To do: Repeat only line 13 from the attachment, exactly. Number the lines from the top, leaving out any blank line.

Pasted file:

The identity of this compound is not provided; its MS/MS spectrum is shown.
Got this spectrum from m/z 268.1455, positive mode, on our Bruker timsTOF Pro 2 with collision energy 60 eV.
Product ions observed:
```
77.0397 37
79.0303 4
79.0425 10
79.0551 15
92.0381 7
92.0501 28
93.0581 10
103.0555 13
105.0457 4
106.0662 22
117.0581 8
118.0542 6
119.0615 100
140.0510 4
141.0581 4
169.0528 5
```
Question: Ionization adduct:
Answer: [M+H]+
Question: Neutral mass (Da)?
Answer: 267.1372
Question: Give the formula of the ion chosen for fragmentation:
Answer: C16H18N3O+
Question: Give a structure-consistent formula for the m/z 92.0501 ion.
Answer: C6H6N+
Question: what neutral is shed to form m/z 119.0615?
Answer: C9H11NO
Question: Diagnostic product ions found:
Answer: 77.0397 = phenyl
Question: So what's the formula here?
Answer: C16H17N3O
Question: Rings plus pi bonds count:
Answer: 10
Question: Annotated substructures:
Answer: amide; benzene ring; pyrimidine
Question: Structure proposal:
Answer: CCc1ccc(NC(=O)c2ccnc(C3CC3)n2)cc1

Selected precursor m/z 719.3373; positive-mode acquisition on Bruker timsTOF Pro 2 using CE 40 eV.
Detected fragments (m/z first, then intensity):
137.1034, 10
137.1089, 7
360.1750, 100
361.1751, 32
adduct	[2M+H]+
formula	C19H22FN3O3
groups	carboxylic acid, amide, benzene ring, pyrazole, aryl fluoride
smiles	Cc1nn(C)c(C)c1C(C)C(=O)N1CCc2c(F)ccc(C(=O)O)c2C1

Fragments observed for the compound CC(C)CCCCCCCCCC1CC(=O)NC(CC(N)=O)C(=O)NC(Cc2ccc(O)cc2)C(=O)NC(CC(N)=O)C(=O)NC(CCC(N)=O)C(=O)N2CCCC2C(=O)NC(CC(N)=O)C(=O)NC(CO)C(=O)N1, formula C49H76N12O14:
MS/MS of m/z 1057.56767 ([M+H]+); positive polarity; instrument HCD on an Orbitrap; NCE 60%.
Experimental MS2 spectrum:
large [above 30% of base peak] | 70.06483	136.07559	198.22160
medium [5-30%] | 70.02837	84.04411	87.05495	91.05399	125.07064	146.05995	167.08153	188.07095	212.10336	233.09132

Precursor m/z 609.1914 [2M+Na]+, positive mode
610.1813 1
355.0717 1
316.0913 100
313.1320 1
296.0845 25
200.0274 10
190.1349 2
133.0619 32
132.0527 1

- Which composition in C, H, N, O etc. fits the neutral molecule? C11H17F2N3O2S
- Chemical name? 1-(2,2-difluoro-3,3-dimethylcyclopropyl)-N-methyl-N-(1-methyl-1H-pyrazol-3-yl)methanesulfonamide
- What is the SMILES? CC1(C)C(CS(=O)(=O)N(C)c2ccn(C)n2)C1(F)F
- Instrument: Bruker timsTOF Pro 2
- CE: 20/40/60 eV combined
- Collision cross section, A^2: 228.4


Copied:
105.0457 4